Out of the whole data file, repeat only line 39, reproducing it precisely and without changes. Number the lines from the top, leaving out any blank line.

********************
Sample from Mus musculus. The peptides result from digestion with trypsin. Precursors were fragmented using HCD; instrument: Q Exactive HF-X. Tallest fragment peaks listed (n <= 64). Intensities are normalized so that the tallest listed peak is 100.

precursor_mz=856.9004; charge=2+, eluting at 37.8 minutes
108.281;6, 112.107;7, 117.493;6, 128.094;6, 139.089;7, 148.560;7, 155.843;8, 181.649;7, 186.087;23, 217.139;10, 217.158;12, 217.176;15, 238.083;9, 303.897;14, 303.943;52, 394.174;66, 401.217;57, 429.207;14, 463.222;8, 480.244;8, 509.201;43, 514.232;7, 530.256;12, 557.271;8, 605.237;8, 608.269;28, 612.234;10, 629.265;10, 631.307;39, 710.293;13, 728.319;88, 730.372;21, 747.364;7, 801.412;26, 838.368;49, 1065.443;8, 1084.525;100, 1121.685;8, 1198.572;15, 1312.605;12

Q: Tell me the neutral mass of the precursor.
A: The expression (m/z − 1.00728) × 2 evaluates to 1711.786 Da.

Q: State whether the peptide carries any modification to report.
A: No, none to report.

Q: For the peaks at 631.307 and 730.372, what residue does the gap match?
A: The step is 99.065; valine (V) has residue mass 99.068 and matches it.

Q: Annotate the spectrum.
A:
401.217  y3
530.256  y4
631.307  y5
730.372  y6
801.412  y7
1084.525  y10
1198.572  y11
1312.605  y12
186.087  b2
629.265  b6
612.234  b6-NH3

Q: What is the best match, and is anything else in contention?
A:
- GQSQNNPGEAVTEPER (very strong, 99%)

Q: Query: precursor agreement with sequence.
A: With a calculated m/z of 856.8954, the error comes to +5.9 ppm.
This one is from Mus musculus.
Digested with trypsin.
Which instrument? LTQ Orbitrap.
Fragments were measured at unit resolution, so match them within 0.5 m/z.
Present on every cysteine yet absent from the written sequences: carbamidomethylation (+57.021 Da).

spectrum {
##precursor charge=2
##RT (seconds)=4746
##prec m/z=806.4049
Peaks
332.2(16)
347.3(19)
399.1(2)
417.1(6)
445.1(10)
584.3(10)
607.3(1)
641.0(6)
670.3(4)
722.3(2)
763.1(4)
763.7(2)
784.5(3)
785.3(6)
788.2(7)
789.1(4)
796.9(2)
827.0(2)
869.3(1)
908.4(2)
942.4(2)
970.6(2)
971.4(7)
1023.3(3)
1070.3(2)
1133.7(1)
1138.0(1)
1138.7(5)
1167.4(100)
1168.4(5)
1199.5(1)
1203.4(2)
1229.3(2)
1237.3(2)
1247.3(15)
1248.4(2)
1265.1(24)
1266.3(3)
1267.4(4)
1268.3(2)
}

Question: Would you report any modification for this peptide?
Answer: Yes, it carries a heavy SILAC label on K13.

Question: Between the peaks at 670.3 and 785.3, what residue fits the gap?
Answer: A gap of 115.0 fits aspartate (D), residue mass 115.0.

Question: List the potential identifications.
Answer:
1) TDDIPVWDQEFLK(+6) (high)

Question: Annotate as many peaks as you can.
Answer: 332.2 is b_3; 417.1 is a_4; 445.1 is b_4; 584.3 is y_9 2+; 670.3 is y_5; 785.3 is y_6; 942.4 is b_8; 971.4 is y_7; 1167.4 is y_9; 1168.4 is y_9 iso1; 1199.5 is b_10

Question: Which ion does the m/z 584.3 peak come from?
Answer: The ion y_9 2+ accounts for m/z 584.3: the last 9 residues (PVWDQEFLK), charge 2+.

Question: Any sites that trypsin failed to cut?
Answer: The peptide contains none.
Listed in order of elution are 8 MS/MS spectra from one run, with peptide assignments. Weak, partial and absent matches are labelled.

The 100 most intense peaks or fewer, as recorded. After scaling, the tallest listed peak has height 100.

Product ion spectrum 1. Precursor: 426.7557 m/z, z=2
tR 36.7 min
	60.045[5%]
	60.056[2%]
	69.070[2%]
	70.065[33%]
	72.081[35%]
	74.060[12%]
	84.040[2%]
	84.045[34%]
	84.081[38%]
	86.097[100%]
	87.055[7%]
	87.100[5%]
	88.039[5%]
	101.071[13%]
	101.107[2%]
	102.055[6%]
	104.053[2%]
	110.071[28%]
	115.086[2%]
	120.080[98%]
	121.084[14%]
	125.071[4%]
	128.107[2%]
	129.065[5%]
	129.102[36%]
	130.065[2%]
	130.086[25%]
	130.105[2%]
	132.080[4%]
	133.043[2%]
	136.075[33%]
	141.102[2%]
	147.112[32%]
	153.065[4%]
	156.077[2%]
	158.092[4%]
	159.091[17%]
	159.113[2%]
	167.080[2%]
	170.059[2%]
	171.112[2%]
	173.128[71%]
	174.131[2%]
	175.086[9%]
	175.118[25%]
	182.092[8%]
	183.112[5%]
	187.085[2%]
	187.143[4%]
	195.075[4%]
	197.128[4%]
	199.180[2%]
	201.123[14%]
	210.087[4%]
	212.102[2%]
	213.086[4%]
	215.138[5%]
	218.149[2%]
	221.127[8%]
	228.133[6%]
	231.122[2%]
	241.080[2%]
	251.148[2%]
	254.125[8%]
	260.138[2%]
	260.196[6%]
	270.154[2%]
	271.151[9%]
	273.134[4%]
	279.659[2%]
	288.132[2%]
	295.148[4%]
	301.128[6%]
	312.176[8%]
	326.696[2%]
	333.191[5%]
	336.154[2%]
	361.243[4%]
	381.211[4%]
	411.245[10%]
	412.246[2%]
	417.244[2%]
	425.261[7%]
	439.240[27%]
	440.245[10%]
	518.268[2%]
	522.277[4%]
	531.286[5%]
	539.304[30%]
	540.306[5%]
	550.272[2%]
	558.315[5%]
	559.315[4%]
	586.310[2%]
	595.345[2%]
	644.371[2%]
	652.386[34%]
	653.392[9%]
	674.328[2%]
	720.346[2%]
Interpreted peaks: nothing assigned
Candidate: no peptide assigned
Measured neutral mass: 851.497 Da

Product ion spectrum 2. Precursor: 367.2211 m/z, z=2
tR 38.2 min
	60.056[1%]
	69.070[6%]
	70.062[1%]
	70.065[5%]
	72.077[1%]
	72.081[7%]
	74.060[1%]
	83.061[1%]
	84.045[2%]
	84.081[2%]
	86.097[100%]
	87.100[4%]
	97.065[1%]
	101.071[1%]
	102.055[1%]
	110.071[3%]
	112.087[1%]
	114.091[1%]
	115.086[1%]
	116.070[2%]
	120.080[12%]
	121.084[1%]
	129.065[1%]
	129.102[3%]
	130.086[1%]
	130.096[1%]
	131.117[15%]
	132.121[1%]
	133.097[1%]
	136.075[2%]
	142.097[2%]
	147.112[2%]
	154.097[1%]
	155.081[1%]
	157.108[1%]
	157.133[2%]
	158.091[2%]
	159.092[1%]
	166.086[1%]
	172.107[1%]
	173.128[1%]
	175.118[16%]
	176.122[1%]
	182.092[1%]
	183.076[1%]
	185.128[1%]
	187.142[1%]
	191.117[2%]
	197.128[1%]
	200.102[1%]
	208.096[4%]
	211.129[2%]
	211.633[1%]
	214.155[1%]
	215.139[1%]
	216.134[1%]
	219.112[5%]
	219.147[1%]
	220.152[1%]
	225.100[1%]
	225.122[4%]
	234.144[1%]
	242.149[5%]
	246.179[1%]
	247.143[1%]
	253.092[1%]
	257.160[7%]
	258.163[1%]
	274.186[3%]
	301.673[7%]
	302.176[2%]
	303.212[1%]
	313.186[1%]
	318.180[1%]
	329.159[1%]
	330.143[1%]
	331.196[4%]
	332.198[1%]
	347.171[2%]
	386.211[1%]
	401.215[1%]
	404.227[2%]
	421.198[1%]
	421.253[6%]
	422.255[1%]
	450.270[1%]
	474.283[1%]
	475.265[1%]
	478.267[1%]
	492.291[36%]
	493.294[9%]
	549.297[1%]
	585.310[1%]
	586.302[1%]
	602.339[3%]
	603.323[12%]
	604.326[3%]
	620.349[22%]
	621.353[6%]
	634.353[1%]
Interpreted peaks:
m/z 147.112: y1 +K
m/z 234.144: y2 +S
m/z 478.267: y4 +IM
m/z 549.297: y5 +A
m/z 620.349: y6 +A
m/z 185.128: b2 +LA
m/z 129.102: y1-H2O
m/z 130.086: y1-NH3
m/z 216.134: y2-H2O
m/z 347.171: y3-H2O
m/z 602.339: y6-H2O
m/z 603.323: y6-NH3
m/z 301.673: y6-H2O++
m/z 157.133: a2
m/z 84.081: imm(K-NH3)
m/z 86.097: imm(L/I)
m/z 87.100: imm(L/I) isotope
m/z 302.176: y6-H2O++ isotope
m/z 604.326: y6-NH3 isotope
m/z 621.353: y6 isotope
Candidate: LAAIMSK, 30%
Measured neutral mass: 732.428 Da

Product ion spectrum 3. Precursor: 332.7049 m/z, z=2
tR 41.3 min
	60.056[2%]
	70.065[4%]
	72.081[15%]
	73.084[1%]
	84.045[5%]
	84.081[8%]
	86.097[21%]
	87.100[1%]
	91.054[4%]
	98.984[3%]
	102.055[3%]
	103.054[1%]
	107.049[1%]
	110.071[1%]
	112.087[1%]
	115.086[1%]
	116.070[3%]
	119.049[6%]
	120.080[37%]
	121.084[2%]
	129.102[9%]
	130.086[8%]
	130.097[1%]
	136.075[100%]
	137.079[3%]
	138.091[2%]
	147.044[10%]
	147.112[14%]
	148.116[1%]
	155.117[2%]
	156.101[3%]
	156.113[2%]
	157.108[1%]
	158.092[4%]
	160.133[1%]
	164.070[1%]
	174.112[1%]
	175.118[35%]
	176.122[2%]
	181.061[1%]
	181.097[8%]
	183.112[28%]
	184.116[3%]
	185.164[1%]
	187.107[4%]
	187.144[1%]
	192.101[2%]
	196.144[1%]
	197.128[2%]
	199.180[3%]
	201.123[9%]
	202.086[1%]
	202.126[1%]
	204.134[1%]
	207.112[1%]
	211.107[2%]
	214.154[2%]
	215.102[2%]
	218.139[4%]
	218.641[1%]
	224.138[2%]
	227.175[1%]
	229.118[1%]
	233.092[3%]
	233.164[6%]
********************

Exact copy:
347.3(19)